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Plastic Surgery Blog

Stay Healthy as We Move into Cold and Flu Season

cold-and-flu

As summer turns to fall, the cooler temperatures are refreshing and enjoyable, but this is also the season when you need to focus more on your overall well being. Colder temperatures also bring colds, flus, and other viruses which spread at work and school. Many of our patients have questions about what they should do if they come down with a cold or flu before or after their surgery. We'll answer those here and give some tips for avoiding getting sick when you have surgery scheduled on your calendar.

When Is Flu Season?

Flu season is what experts call that time of year when people are more susceptible to coming down with viruses and getting sick. This varies according to geography, but typically people in America begin to come down with the flu in October, and the virus is still active sometimes into May. The worst months for flu activity are usually between December and February.

If you already have had your surgery and you find yourself getting sick during your recovery period, don't be afraid. This will not have an effect on the result of your surgery. It is important that you see your primary care physician, though. This is because surgery does weaken the body, and you want to be able to recover from the flu and your surgery without any further complications illness and exhaustion might cause.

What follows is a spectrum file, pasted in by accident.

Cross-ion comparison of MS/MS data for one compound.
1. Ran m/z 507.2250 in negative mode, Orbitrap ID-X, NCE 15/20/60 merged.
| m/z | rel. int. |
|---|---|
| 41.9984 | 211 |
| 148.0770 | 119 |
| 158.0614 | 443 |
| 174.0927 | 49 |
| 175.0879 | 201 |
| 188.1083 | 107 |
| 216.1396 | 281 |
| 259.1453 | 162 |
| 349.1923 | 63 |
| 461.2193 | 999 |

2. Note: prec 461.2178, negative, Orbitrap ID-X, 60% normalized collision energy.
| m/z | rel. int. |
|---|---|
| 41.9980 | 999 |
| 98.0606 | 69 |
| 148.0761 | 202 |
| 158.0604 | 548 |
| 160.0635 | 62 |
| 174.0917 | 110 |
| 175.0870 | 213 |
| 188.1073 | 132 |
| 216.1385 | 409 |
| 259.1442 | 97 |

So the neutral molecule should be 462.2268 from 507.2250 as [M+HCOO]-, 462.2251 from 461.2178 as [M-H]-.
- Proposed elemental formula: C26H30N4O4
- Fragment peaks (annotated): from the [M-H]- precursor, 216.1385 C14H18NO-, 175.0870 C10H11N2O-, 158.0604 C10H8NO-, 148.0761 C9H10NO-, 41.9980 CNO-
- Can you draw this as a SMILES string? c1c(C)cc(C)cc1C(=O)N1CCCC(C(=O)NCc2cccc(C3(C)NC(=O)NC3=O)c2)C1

Warding off the Flu before Surgery

If you become sick before your scheduled surgery, call Bancroft Feldman and let Jeannette, the nurse, or the anesthesia provider know. The surgery can be rescheduled for when you are not ill.

If you want to avoid getting sick before your scheduled surgery, the best steps to take are the same ones you'd take when you are trying to heal - drink lots of fluids, eat healthy, nourishing foods, and get your rest. Sleep and nutrients are what the body uses to replace its cells and fight off disease. If you do not get enough of either, your body will be weaker.

The CDC recommends that people get vaccinated against the flu before it begins spreading in your community because it takes about two weeks for the antibodies to develop in your body enough to create immunity to the virus. This means getting vaccinated in the fall by the end of October.

Getting a flu shot and taking extra good care of yourself before your scheduled surgery will help ensure that it can be performed as planned and will also aid your healing afterward. That's the great thing about strengthening your immune system: it benefits you in all kinds of ways. If you have any additional health issues, make sure to tell your surgeon when you come to your consultation. This cold and flu season, take good care of yourself and stay healthy! 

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